His first internationally known building is the stadium in Florence. After World War II he designed well known buildings like the UNESCO headquarters in Paris (1950), the Pirelli Tower in Milan (1950), the Tour de la Bourse in Montreal (1964), the Hall Paul VI Audience at Vatican City (1971) or the Good Hope Centre in Cape Town (1976).
He graduated from the University of Bologna (department architecture) on 28 July, 1913. Immediatly he joined the Society for Concrete Construction (Società per Costruzioni Cementizie). He started using his knowledge in 1923 and created a lot of concrete constructions, even hangars. He was born at the right time in an architectural sense. The changing construction industry allowed him to apply his knowledge in an almost playful way. His buildings are characterised by a latticework of concrete ribs, seemingly floating roofs and exposed concrete, which also consciously indicates that he wants to reduce costs.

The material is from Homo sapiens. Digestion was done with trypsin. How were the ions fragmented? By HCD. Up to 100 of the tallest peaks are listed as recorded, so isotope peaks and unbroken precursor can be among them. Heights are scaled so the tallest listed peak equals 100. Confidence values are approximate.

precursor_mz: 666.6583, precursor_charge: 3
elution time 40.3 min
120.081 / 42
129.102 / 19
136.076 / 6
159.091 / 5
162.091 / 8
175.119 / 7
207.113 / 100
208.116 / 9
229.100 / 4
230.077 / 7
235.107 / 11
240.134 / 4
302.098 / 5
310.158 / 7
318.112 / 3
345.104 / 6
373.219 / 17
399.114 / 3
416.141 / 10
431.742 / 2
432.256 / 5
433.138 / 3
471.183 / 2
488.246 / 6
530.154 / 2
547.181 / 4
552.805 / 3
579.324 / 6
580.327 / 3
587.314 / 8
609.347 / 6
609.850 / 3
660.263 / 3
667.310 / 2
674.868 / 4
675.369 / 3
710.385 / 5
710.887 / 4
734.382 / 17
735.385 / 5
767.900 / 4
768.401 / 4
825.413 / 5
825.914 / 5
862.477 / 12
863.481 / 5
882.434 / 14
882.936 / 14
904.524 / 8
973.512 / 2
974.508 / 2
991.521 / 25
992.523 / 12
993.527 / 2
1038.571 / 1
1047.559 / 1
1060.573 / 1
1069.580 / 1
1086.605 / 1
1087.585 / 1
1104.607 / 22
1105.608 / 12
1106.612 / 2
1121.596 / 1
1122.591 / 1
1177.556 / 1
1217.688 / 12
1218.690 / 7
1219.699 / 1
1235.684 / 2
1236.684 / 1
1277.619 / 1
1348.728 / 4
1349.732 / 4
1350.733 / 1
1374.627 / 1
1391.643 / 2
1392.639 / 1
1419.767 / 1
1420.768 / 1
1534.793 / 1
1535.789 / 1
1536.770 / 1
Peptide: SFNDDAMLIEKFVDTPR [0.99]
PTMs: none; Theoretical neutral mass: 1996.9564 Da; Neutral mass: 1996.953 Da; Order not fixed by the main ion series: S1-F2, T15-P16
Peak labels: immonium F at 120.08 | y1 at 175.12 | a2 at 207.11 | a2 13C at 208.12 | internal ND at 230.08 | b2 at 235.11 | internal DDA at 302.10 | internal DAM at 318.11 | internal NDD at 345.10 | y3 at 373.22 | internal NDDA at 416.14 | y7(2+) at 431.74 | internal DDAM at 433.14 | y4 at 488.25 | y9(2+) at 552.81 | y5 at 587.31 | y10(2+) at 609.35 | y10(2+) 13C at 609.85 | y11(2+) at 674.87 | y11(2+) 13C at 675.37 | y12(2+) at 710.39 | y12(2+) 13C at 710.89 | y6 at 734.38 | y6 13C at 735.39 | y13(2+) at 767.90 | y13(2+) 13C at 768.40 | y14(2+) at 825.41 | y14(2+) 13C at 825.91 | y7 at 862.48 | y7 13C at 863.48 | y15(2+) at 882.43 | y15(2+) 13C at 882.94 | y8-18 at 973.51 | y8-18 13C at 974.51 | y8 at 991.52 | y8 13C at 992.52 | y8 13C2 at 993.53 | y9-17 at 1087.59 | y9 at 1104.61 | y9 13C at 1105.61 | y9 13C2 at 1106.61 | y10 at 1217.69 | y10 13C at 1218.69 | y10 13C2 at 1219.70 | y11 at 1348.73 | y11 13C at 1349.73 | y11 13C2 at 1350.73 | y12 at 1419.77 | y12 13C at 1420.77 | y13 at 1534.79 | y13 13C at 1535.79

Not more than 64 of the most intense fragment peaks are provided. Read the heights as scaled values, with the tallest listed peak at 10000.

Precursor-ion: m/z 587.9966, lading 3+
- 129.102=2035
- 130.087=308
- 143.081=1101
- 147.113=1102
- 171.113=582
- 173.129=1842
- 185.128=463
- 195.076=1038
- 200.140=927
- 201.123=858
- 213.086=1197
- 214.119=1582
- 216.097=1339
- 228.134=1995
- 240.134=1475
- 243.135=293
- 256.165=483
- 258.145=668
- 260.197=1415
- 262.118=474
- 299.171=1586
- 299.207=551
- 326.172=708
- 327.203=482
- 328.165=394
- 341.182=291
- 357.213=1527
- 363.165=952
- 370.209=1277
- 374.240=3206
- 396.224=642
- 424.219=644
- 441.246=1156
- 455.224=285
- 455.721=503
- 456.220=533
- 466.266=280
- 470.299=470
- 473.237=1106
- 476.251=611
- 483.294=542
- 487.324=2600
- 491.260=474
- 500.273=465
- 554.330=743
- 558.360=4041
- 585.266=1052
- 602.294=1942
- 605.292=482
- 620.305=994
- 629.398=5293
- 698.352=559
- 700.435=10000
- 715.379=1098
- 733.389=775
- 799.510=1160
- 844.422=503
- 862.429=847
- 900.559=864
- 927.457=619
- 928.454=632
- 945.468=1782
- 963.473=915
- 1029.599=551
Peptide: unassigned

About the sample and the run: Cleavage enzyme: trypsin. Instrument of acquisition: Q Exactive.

He was also theoretically involved with architecture, published books, taught at universities (including Harward) and enhanced the building material ferrocement.